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The discovery of the 8th planet outside the solar system challenges previous theories


Merav Sherry

American astronomers published details of the eighth extraterrestrial planet discovered this weekend. The planet, larger than Jupiter, orbits a sun that is trillions (thousands of billions) of kilometers away from Earth. The discovery was presented at the meeting of the Planetary Sciences Division of the American Astronomical Society in Arizona, USA, and has the potential to shake up prevailing theories about the formation of planets.
Since 1989, eight extrasolar planets have been discovered. For more than two years, researchers from the University of Texas and San Francisco State University have been observing a solar star known as 16 Signi B located in the Cygnus, or Northern Cross, system. This star is similar in its mass and chemical composition to our sun.
The scientists calculated that the orbital speed of the star varies up to 160 km/h. Thus it was discovered that the Sun is orbited by a large planet, with a mass 1.6 times greater than the mass of Jupiter, and its distance from the Sun reaches about 250 million km.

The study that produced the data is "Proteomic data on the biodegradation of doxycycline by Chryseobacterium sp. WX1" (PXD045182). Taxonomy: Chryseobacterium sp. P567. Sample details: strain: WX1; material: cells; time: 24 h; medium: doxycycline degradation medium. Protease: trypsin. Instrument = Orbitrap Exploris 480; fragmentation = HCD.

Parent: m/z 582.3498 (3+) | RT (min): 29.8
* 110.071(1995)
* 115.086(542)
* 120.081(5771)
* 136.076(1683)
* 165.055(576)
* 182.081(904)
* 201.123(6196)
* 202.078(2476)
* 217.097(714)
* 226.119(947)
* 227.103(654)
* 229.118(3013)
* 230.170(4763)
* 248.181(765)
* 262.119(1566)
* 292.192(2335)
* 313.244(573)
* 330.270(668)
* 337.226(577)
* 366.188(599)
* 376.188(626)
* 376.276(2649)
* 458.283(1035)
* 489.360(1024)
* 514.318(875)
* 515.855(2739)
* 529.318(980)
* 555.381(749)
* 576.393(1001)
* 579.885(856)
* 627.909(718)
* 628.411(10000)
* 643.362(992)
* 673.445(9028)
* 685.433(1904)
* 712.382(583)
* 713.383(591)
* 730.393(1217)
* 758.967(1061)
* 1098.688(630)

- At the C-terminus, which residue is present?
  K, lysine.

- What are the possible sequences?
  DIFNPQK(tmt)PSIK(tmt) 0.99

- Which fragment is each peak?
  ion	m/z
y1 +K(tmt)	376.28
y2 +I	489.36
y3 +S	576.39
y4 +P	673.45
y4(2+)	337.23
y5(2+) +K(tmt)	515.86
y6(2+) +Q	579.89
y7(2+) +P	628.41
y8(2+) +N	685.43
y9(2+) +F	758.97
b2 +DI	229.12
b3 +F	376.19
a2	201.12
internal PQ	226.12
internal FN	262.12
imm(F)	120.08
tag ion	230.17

In astronomical terms, says Prof. Zvi Maza, head of the Department of Astronomy and Astrophysics at Tel Aviv University, this distance is not much greater than the distance of the Earth from the Sun - 150 million kilometers. This discovery shocks previous theories about the formation of the giant planets. According to Maza, "In our solar system, all the giant planets - Jupiter, Saturn, Uranus and Neptune - are at a great distance from the Sun. In contrast, the small stars - Hema, Venus, Earth and Mars - are close to the sun. Based on this, the scientists formulated theories for the process of the formation of planets. But the latest findings are surprising, because some of the giant planets outside the solar system are at a relatively small distance from their sun."
According to Maza, the discovered planet has a very elliptical orbit, compared to an almost circular orbit for most of the planets in our solar system. This makes it difficult, in his estimation, for life to form there. "The distance of the planet from its sun increases and decreases five times and more, and this causes a radical change in the physical conditions that prevail in it. For example, the water in it may boil and freeze alternatively, and it is difficult to understand how life would be created under such conditions."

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